The stakes don’t get any higher for women than the fight over reproductive rights.

Power, control, and autonomy are clashing head-on in the United States —in real-time— as we live through a contentious battle where, quite frankly, lives are at risk and freedoms are in question.

The Think Tank of Three welcomes Dr. Shieva Ghofrany, a prominent OBGYN from Stamford, Connecticut to weigh in on the health implications for women, based on her expert perspective and personal experience.

From the “trad wife” phenomenon to biblical interpretations of women’s roles to the alarming shifts in laws governing women’s health decisions across various states, hosts Julie Holton and Reischea Canidate-Kapasouris invite you to join the conversation. Together, let’s build an understanding of the stakes, empowering women to make informed decisions, and recognizing the voices that are often silenced in mainstream debates.

Dr. Ghofrany’s insights, coupled with her personal experiences in both the medical and patient spheres, make this episode a crucial listen for anyone committed to understanding and advocating for women’s rights in today’s landscape.

Watch now and subscribe to Think Tank of Three, where we’re choosing to sit in the discomfort — to grow together — one conversation at a time.

Learn more about Dr. Shieva Ghofrany.

Podcast Transcript: The Battle Over Reproductive Rights with Dr. Shieva Ghofrany

Julie Holton: Are you ready for this?

Reischea Canidate-Kapasouris: Uh, I am ready for this. I’m, I’m very much so ready for this. I do. I have one question for you. Have you seen on social media? There’s this, this trend on social media. I don’t know if it’s called trade wife or trad wife, T R a D W I F E. Um, for those who haven’t, apparently it’s women pushing the so called traditional roles.

Of women being subservient to their husbands and keeping a tidy home. Now look, being a housewife, a homemaker, however you want to label it. No joke. This is thankless work. It is 24 seven. You are doing just about everything and you are not getting paid, but you are not subservient. So you need, I’m not sure what this trad wife thing, what it’s really about, unless it’s about being like undercover way of saying whatever you think is what your husband thinks, which of course, you know, me and television and whatnot, Downton Abbey episode, uh, lady Mary Crawley, who’s an independent thinker herself says to, uh, lady Violet, um, I was only saying that Sybil is entitled to her opinions and Countess Viola is like, no, she isn’t until she’s married.

And then her husband can tell her what her opinions are. Uh, what? So I bring this up because this is about women having their own voices about anything they want. And especially They’re reproductive health decisions.

Julie Holton: I wonder the reach like, just, I mean, I’m going to just take us on a tangent for a moment.

The women who are creating these videos on social media, is this them using their voice? Are they echoing their husband’s voice, but it’s still their voice that they’re using. So does that go against their own, their own idea that they don’t have a voice, but they’re using a voice that’s theirs? I don’t know.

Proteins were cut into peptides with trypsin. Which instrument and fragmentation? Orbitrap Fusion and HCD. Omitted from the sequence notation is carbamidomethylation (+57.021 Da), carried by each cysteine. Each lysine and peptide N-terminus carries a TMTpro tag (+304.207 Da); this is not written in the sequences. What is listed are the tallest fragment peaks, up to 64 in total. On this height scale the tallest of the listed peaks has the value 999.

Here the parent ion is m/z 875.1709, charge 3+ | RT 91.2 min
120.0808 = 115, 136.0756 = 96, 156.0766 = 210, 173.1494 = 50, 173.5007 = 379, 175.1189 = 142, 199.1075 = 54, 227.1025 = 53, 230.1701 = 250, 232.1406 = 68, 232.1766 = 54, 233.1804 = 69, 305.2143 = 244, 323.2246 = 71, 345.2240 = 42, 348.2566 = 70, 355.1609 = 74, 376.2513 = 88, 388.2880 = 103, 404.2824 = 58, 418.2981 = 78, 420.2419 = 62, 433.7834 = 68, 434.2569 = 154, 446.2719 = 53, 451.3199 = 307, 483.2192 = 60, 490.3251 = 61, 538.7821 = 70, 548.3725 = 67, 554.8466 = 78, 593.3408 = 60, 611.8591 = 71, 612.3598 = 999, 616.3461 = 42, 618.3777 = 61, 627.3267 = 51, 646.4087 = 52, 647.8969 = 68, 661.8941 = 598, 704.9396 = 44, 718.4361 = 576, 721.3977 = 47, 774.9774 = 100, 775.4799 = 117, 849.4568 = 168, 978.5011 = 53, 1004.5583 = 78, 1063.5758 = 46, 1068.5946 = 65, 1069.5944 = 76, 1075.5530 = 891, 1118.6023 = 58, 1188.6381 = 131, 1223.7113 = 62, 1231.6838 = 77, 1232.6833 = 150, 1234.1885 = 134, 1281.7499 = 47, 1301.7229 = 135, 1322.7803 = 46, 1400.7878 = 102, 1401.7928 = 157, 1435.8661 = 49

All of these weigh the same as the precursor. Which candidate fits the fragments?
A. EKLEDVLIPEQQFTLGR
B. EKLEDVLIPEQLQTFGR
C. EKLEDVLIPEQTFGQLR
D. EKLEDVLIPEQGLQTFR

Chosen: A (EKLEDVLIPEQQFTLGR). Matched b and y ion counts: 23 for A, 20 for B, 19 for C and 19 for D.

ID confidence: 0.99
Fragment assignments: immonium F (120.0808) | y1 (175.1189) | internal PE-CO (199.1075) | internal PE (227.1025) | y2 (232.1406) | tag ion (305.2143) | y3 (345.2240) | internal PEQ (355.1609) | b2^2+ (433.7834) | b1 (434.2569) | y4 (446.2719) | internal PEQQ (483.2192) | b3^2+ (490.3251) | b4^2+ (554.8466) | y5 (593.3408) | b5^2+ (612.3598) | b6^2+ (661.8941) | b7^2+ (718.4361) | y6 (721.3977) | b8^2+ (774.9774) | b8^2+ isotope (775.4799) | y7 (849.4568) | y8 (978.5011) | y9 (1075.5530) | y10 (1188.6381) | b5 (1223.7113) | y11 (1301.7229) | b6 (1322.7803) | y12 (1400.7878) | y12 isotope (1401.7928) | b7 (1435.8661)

Reischea Canidate-Kapasouris: And it’s so strange. I don’t know. I don’t know. I don’t know what’s happening.

Julie Holton: Well, and I want to say this too. So, you and I, we’ve shared on the podcast many times. We’re both women of faith. Um, and so, in the Bible, we know that the literal words in the Bible talk about being subservient to, well, What, what’s the, what’s, what’s the exact phrase that I’m going to say the exact phrase, but like basically like we are to honor our husbands, right?

And as a 41 year old, who’s never had a husband, I’m engaged, but you know, that’s always been a fun thing because apparently I’m supposed to still honor my father. And I can tell you, he doesn’t make the decisions in my life, nor would he want to, but that aside, you know, I know what the literal words in the Bible say about honoring your husband.

I also know that you and I, Are equals in our relationships. We are not subservient to anyone. That is what you and I believe. Some women of faith would say that we are not following the word of God. Um, that could be a whole conversation for another day. But that aside, I do want to say that, you know, I have a woman in my life who I love very much, respect very much.

She very much has a voice. She does believe in traditional marriage roles. She believes that, um, she has certain responsibilities and that her roles, um, are, you know, Kind of, like, she, she believes in what she’s supposed to be doing as the woman in the relationship and her husband has the roles that, and that works for them.

She, and that doesn’t, you know, diminish her voice. She feels very good about the, the cooking and the cleaning and she has a, she also has, she’s a nurse. Um, and so, you know, amen to her. If that’s what she, as a woman, wants, then I support that. I don’t support is this idea that anyone is a servant or a slave or is not allowed to have their own voice.

That’s where I draw the line. If you’re making the choice to be a traditional, in a traditional role, or what we consider as a traditional role for a woman, then amen, yay for you. But if you’re not making the choice and you are stuck in that role, that’s where we have issue. Wouldn’t you say, Reesh?